Download this file (2016 Outlook for Energy.pdf)2016 Outlook for Energy.pdf[ ]

European Commission, 2014

The purpose of this publication is to present the new "EU Reference scenario 2013". This report focuses on trend projections understood in the sense of a Reference scenario. This Reference scenario starts from the assumption that the legally binding GHG and RES targets for 2020 will be achieved and that the policies agreed at EU level by spring 2012 as well as relevant adopted national policies will be implemented in the Member States. Following this approach the Reference scenario can help enlightening the debate on where currently adopted policies might lead the EU and whether further policy development, including for the longer term, would be needed. This scenario can therefore also serve as benchmark or reference for assessing the impacts of envisaged policy initiatives at EU level in the areas of energy, transport and climate.


European Commission, 2016

The European Commission has released its latest outlook – the EU Reference Scenario 2016 - which projects energy, transport and greenhouse gas emissions trends in the EU up until 2050.

The Reference Scenario is a projection of where our current set of policies coupled with market trends are likely to lead. The EU has set ambitious objectives for 2020, 2030 and 2050 on climate and energy, so the Reference Scenario allows policy makers to analyse the long-term economic, energy, climate and transport outlook based on the current policy framework.

The Reference Scenario is not designed as a forecast of what is likely to happen in the future. Rather, it provides a benchmark against which new policy proposals can be assessed.


Download this file (ref2016_report_final-web.pdf)EU Reference Scenario 2016[ ]

Renee Heller, Yvonne Deng & Pieter van Breevoort for Ecofys, 2012

The European Union has adopted clear emission reduction, energy savings and renewable energy targets for 2020: 20% emission reduction of GHG compared to 1990; 20% of primary energy savings and 20% renewable energy share in energy consumption. Even if the targets are met in 2020 this does not ensure that climate change is kept within 2°C in the long run. We have derived an ambitious, yet feasible energy scenario for the EU27 for 2030 which is consistent with WWF‘s global TER vision for a fully renewable global energy system by 2050. Our EU27 energy scenario envisages a share of renewable energy sources (RES) of 41% in 2030, which includes 19% from sustainable biomass. Within the power sector, which is easier to decarbonise than heat and fuels, the scenario reaches a 65% share of RES. Energy savings on primary energy are estimated to be ~38% in this scenario compared to the 2007 baseline. Energy related emission reductions compared to 1990 are estimated to be 50%. Compared to other analysed EU scenarios for 2030 the TER EU27 analysis has low final energy demand and a RES amount comparable to other studies.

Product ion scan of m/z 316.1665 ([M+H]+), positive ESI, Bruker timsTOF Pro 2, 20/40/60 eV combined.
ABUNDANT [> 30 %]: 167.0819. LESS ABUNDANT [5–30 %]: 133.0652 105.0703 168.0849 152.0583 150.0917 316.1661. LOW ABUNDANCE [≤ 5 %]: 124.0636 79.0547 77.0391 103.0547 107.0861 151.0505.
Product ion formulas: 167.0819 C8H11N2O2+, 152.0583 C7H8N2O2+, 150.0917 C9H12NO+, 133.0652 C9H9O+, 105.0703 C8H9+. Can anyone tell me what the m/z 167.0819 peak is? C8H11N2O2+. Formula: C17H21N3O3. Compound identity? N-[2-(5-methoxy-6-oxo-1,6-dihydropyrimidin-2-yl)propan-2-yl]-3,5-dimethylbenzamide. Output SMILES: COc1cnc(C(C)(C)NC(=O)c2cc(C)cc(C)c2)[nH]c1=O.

Paul Scherrer Institute for World Energy Council, 2013

The WEC has built two scenarios typified by characteristics, which, each from their own perspective, may comprehensively describe large parts of the world in 2050. In this scenario exercise, the elements of the two scenarios are generalised as being applicable to the (albeit imaginary) whole world: the more consumer-driven Jazz scenario and the more voter-driven Symphony scenario. While scenarios are ‘music based’, they are completely different in nature.


Download this file (World-Energy-Scenarios_Composing-energy-futures-to-2050_Full-report.pdf)Energy futures to 2050[ ]

World Energy Council, 2016

Scenarios are plausible and challenging alternative futures. In producing the World Energy Scenarios the World Energy Council collaborated with Accenture Strategy and the Paul Scherrer Institute to explore likely futures for the Grand Transition—a world of lower population growth, radical new technologies, greater environmental challenges, and a shift in economic and geopolitical power—looking to 2060.